Posted on March 1, 2010 - Permalink - Buy Now
  • I know everyone is complaining about this album, but I have to say that it is actually pretty good. Granted, it took a while for it to grow on me, but once it did, it didn’t come out of my CD player. It’s one of those albums that you can play pretty much straight through without skipping songs. Some of the lyrics are pretty mundane and cliche, but the music is great. I recommend this album to all Bon Jovi fans.

    Posted on March 1, 2010 - Permalink - Buy Now
  • Bon Jovi was born into the rock and roll world sometime in the year of 1984 with their self-titled album. Their second album, 7800° Fahrenheit followed, but it wasn’t until their third, Slippery When Wet, that Jon Bon Jovi, Richie Sambora, Alec John Such, David Bryan and Tico Torres became a house-hold name with their catchy-yet-thought-provoking tunes about having fun, boy/girl relationships, and friendship. By the time their fourth album, New Jersey, hit the hungry public they had become one of the biggest rock acts of the 80s.The 90s arrived, proving to be a treacherous road for many of the 80s rock bands, but not so for Bon Jovi. In 1990-91, we saw the growth of both Jon Bon Jovi and Richie Sambora with their solo projects, Blaze of Glory and Stranger In This Town during a period of uncertainty within the band. By 1992, Bon Jovi was ready to take on the world with Keep The Faith and shortly thereafter with Crossroads, their greatest hits album, leaving Bon Jovi very much on the rock and roll map. This year, in 1995, marked the departure of bassist Alec John Such and the release of their most recent effort, These Days — an album that shows a deep maturity and keen insight into a 90s world full of agitation, desperation, loss of hope and a lack of heroes.The album opens with a hard-hitting “Hey God”, which explores issues of poverty, violence and hard times in today’s world, while questioning God’s presence as these tragedies go unchecked. “Something For The Pain” begins with windchime-sounding keyboards and a forceful guitar intro. The song has a catchy feel, a harmonious chorus, and thought-provoking lyrics about needing someone or something to get you through those painful blues. Richie and Jon add a nice effect to the song by singing separate verses at the same time during the bridge. “Damned” is an all-out jam with a funky rhythm and soaring vocals by Jon, who sings about being involved with a married woman. With a crunchy beat and flavorful horns this song can only prove to be great live. “My Guitar Lies Bleeding In My Arms” is eerie-sounding and dismal both musically and vocally, telling the torture of being hit with writer’s block. “If That’s What It Takes” provides us with a positive outlook on being there for your partner in a relationship and trusting that person, even though that trust has been broken in the past. The ballads are plentiful on this album, but they are all very unique in their own right. “This Ain’t A Love Song” is a break-up song that paints beautiful pictures lyrically, laced with engaging keyboards and R&B vocals. “Lie To Me” is a relationship song about having some hope left as long as your soul mate believes in you because, without that, there would be nothing left. Musically, it’s backed with melodic keyboards and guitars, while Richie croons softly in the background. “(It’s Hard) Letting You Go” uses picturesque lyrical prose telling a gut-wrenching story about grieving the loss of someone you love very much, backed up by a simple, yet enchanting guitar melody. “Heart’s Breaking Even” is another break-up song about calling quits on a relationship before it’s too late, providing a waltzy, soulful rhythm. The title song, “These Days” begins with an exquisite piano intro, leading into a sonorous guitar intro. The clever lyrics, sung soulfully by Jon, paints a very real picture of today’s world of lost innocence, irrevocable heroes, and dreams hard to grasp. The most depressing song of the album, “Something To Believe In” proposes a sense of hopelessness about friendships, religion, and circumstances. Backed by a tribal drum beat and tambourine, and punctuated with a series of “heys” by Richie, this song proves to be the most cynical on the album. “Diamond Ring” wraps up the album with simple, yet meaningful lyrics, wrapped around an euphonious acoustic guitar. Jon’s clear, aesthetic vocals and Richie’s backups makes this short, yet charming song complete.These Days is a wonderful, mature collaboration that is very real and insightful lyrically, while it shows off Jon’s incredible vocal abilities and the band’s unbelievable musical expertise. Despite the excellence of this album, some masterpieces have been pitifully left out. One standout, “Lonely At The Top” is another simple acoustic number about a girl’s father who committed suicide because he couldn’t deal with his fame any longer. Beautifully written and sung, it touches the heart. Another standout, “Bitter Wine” is another ballad filled with poignant piano, ethereal guitars, and tender vocals, and is lyrically bittersweet and elegant. Three other gems, “All I Want Is Everything” shows the boys can still write a kicking rock tune, “When She Comes” is mellow, yet catchy with it’s driving bass rhythm, and “The End” is whimsical and delightful. “Wedding Day”, an upbeat ballad flavored with a tad of county influence, is melodic and wistful, diplaying Jon’s intrinsically exquisite voice. One tune that I don’t particularly care for is “Prostitute” , which I find too divergent and eccentric, making it more reminiscent of Nirvana.Bon Jovi doesn’t need to prove they are a 90s band; they’ve already done so. They mix what they know with new, flavorful ideas that keep their music refreshing and always moving forward. They never regurgitate past albums, as each one sounds significantly different from the other. They continue to improve musically, lyrically, and vocally, while they remain charming performers live. What’s more, they’re even nice guys. These Days , as with their previous works, proves to be another hit.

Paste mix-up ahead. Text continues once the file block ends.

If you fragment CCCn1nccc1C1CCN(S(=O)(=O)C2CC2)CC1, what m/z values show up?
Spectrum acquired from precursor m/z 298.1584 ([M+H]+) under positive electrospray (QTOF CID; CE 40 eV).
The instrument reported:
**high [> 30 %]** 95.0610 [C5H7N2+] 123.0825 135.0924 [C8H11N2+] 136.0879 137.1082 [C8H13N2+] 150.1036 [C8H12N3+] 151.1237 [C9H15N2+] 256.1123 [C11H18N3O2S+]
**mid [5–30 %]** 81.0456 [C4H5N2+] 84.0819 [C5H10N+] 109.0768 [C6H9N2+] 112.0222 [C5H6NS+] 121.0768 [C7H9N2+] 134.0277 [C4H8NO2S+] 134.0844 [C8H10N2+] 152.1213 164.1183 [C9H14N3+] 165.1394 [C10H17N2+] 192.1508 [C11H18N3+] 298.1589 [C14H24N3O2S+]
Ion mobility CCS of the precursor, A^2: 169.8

Posted on March 1, 2010 - Permalink - Buy Now